Sales revenue can be recorded sooner or later, and likewise expenses can be recorded sooner or later. Some accounting methods record revenue and expenses as soon as possible; alternative methods record these profit transactions as late as possible. Remember that profit is a periodic measure. Expenses for the period are deducted from sales revenue for the period to measure profit for the period. This state of affairs is like having different speed limits for a highway. How fast do you want to drive?
Accounting standards permit different methods regarding when to record revenue and expenses.
Take cost of goods sold expense, for example (one of the largest expenses of businesses that sell products). You can use three alternative, but equally acceptable, methods. Someone has to decide which method to use. You should take the time to discuss the selection of accounting methods with ymy Controller. As the owner/manager, you can call the shots. You shouldn’t get involved in all the technical details, but you should decide whether to use conservative (slow) or liberal (fast) methods for recording revenue and expenses.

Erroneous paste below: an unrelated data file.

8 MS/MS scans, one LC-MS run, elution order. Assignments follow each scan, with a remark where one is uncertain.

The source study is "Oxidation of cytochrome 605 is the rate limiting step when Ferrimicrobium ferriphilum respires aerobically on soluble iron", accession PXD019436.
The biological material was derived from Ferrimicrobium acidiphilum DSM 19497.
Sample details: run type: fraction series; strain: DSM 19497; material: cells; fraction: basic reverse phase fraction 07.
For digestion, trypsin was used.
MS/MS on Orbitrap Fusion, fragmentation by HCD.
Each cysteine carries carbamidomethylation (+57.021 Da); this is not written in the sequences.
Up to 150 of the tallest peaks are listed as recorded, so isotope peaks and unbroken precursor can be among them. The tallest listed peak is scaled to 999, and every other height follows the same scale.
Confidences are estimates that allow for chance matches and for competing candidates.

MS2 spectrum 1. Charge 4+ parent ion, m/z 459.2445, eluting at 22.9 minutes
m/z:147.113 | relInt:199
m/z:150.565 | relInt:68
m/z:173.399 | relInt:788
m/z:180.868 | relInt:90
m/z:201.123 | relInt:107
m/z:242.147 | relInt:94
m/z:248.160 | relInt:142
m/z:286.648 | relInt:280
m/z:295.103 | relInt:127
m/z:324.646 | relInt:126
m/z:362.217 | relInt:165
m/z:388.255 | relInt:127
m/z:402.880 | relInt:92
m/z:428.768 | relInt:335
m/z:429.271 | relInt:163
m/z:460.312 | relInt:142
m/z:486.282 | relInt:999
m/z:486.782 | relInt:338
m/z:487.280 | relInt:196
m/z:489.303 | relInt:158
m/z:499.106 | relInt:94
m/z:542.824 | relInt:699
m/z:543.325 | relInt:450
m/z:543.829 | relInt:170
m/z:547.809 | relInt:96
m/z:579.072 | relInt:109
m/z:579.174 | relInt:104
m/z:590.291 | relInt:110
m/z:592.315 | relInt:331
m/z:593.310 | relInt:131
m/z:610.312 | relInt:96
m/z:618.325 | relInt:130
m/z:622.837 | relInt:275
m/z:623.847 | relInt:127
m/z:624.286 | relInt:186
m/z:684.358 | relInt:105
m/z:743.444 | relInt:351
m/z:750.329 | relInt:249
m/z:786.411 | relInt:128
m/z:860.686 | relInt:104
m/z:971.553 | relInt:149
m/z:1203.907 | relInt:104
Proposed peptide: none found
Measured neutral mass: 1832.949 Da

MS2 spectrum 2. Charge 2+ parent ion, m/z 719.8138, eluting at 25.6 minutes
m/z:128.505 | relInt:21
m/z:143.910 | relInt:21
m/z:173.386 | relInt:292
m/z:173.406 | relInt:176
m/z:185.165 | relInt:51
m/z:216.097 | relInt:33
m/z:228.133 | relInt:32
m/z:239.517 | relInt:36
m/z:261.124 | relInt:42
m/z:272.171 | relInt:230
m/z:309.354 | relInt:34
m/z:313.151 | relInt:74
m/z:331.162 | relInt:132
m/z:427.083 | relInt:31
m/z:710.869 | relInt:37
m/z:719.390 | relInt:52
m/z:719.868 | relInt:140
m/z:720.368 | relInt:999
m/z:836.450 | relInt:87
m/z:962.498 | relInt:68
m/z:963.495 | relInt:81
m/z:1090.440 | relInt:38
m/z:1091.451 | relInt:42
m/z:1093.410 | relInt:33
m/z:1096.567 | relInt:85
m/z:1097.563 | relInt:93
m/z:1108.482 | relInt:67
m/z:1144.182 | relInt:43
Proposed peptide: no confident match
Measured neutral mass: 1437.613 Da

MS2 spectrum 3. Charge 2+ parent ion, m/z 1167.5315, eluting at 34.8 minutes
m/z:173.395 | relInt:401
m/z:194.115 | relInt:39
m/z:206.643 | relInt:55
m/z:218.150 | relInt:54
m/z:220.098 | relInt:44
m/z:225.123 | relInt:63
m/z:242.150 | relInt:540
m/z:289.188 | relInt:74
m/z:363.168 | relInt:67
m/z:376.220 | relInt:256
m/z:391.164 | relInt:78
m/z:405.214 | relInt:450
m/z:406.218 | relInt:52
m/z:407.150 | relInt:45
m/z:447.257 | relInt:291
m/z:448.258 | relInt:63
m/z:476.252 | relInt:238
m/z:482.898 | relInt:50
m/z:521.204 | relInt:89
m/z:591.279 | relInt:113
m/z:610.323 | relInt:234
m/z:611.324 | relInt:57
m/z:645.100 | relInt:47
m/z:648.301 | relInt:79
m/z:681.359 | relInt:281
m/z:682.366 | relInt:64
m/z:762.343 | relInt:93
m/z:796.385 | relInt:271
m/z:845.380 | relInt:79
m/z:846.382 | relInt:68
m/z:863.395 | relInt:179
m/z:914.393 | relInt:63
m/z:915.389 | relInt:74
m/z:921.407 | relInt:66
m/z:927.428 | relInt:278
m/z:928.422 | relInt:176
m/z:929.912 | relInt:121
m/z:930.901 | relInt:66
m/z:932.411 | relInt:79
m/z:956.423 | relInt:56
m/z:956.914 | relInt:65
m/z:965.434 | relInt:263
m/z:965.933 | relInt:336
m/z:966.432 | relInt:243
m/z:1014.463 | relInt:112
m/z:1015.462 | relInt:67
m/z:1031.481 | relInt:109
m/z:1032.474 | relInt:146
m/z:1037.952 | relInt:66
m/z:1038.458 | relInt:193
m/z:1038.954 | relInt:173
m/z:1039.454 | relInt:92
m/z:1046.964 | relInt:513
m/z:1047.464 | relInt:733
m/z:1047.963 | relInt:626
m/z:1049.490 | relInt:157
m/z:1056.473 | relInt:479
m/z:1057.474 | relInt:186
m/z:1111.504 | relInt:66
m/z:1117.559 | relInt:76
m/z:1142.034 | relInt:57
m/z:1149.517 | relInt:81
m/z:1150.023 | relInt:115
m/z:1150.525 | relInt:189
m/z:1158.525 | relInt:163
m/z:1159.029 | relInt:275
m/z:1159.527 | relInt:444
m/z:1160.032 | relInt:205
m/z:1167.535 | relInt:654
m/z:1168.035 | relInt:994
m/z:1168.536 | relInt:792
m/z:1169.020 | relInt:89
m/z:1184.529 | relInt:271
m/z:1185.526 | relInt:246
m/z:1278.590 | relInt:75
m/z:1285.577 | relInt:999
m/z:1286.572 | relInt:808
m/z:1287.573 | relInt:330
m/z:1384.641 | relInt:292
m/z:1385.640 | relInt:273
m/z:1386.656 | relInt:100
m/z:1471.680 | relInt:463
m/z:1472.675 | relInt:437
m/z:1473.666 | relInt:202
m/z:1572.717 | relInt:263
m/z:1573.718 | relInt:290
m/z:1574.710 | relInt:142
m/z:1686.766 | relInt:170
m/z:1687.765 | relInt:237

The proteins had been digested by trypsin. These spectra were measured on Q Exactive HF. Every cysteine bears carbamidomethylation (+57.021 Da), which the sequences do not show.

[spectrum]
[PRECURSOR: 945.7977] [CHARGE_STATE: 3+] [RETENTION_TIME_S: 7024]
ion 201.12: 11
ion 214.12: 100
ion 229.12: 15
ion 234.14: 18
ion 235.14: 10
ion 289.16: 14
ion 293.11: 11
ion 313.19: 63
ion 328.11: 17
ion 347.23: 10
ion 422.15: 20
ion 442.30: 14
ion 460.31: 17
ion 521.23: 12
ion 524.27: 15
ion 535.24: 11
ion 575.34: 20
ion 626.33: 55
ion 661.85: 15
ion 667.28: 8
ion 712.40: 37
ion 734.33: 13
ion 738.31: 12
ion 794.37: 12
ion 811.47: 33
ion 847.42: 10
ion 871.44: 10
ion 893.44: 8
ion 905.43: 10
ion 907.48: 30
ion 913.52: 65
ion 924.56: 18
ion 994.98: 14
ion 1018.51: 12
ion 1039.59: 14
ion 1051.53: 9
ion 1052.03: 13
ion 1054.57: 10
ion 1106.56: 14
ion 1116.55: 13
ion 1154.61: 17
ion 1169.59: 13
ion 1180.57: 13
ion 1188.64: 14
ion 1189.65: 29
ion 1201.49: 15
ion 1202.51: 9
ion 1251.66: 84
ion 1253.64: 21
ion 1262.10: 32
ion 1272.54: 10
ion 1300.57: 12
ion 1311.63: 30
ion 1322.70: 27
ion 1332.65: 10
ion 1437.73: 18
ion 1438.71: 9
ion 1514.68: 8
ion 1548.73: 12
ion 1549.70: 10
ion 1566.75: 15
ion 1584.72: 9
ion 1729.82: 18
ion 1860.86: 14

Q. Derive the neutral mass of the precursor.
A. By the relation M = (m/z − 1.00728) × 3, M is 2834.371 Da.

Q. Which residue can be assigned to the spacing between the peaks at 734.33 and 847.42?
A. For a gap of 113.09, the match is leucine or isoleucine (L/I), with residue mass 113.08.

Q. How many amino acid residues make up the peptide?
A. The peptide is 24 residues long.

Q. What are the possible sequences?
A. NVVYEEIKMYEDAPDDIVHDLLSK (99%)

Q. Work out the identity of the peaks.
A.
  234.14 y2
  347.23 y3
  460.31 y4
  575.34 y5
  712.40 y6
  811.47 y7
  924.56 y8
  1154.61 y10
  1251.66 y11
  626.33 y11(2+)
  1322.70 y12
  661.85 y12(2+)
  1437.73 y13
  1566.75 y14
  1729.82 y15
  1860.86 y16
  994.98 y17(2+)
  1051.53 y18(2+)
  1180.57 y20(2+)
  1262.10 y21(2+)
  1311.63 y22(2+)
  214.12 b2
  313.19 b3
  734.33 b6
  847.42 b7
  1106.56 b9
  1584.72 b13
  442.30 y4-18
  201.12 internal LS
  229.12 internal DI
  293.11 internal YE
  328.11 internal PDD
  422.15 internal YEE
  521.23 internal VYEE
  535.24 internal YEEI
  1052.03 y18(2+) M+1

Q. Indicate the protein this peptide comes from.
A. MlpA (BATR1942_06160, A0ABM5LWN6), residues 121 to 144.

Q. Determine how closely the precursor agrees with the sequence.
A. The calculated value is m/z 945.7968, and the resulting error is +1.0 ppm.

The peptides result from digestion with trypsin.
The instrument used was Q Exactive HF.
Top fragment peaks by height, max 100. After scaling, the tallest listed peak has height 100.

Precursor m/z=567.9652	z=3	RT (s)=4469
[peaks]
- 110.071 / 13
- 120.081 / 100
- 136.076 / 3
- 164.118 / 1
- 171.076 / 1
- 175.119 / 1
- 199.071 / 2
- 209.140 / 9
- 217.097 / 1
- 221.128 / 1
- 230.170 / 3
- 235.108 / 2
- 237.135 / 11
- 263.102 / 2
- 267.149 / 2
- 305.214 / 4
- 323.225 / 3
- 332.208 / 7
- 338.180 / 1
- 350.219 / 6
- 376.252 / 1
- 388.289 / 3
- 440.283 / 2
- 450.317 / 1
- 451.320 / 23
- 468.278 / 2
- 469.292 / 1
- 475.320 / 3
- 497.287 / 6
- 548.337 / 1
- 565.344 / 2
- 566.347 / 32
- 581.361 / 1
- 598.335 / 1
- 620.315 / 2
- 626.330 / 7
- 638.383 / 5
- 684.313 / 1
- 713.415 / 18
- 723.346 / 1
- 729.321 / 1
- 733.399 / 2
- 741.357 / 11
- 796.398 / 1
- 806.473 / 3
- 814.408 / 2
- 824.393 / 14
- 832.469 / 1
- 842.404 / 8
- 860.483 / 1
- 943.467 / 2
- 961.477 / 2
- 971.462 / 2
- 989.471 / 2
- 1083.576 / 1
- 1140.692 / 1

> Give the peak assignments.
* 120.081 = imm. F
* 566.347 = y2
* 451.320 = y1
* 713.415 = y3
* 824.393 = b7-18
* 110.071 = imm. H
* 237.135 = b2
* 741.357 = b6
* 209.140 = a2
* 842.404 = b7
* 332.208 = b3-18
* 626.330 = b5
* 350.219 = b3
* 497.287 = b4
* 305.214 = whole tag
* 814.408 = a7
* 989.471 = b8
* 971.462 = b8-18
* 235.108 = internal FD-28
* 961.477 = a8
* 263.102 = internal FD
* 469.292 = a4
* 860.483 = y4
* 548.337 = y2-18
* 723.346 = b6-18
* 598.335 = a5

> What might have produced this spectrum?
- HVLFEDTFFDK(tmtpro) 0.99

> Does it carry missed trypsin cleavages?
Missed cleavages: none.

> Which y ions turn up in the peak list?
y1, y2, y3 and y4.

Once the die is cast — in other words, after you have decided on which specific accounting methods to adopt — you have to stick with these methods year after year. For all practical purposes, accounting methods have to be used consistently and can’t be changed year to year. For one thing, the IRS insists on this consistency in filing ymy annual income tax returns. (A passthrough business tax entity must file an information return with the IRS).
For management purposes, a business should keep its accounting methods consistent. Otherwise, it would be next to impossible to compare profit performance one year to the next.
Recording Unusual, Nonrecurring Gains And Losses
The Profit and Loss [P&L] report focuses on the regular, recurring sales revenue and expenses of your business. In addition to these ongoing profit-making activities, most businesses experience certain types of gains and losses now and then, which are incidental to their normal operations. For example, your business may sell a building you no longer need at a sizable gain (or loss). Or, you may lose a major lawsuit and have to pay substantial damages to the plaintiff. These special, nonrecurring events are called extraordinary gains and losses. They’re reported separately in the P&L. You don’t want to intermingle them with your regular revenue and expenses.